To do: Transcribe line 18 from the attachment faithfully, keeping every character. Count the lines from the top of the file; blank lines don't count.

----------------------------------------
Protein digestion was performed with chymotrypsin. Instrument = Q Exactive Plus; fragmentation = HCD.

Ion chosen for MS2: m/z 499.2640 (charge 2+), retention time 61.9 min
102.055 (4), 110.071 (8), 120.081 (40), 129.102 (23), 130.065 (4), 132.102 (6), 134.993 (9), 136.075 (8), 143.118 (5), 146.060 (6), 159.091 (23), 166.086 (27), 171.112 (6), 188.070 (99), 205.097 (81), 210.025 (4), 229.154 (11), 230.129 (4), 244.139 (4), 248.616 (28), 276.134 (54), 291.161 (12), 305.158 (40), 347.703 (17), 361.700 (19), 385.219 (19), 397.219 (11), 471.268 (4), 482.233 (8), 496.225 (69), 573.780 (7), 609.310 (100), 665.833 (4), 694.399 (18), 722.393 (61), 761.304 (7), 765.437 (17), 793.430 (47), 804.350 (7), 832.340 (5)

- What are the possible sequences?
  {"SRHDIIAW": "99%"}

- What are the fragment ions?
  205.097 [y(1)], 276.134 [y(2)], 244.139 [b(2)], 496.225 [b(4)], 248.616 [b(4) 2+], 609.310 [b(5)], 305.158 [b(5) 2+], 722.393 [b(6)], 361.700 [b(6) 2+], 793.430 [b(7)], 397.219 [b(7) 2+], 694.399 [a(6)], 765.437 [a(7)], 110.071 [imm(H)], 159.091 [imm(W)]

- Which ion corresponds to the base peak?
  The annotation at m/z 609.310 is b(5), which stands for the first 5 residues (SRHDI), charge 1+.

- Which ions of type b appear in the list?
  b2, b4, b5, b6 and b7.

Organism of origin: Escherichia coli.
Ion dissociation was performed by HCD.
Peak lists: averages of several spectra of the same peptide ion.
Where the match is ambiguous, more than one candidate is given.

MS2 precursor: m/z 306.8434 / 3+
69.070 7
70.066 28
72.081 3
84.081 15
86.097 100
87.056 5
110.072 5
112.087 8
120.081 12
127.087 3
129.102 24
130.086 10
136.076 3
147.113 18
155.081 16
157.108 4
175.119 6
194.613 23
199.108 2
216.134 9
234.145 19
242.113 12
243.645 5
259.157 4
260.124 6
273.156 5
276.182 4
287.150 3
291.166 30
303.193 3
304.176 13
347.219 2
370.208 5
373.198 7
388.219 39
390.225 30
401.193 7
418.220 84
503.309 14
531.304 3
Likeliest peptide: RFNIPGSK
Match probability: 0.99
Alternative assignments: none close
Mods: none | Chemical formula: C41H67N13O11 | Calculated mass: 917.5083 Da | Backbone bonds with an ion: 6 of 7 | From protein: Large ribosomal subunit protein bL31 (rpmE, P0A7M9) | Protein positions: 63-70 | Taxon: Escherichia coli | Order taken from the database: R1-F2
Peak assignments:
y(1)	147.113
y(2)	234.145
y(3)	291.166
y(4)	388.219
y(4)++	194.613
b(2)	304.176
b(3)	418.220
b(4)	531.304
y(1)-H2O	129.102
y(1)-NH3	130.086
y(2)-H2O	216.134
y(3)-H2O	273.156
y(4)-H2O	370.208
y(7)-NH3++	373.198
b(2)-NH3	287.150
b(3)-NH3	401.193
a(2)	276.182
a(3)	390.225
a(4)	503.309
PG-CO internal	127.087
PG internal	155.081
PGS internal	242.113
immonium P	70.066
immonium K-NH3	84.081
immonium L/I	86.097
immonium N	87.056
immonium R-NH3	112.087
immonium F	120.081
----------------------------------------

70.066 28